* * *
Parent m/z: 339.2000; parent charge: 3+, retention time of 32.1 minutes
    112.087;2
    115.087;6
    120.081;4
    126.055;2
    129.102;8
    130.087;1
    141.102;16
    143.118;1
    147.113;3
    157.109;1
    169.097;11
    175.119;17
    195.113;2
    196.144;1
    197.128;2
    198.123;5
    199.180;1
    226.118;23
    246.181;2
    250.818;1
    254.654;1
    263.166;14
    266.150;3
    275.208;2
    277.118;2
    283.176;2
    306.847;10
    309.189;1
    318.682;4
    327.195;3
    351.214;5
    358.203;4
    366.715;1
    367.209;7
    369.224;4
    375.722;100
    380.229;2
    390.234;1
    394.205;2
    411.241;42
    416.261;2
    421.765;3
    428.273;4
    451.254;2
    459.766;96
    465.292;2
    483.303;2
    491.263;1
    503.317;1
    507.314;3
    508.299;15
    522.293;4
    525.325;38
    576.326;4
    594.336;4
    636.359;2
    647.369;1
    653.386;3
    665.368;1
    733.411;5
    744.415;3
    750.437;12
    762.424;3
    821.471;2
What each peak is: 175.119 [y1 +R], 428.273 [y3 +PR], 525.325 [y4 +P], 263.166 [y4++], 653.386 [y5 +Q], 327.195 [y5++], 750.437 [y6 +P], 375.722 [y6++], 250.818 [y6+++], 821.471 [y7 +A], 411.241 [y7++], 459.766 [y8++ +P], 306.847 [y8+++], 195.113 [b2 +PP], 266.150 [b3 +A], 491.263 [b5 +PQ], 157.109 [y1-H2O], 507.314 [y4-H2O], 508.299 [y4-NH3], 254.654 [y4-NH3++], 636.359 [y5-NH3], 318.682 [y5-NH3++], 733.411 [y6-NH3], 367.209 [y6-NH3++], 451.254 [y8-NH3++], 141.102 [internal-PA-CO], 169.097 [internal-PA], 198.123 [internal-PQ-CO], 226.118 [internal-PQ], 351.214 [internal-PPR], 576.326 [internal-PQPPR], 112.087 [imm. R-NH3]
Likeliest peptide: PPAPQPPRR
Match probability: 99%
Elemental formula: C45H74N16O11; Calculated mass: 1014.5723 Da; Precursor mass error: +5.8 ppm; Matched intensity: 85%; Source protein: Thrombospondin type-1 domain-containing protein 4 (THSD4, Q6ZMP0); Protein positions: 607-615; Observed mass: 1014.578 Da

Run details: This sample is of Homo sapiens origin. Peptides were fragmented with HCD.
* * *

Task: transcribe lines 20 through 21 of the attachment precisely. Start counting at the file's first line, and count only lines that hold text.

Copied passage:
    246.181;2
    250.818;1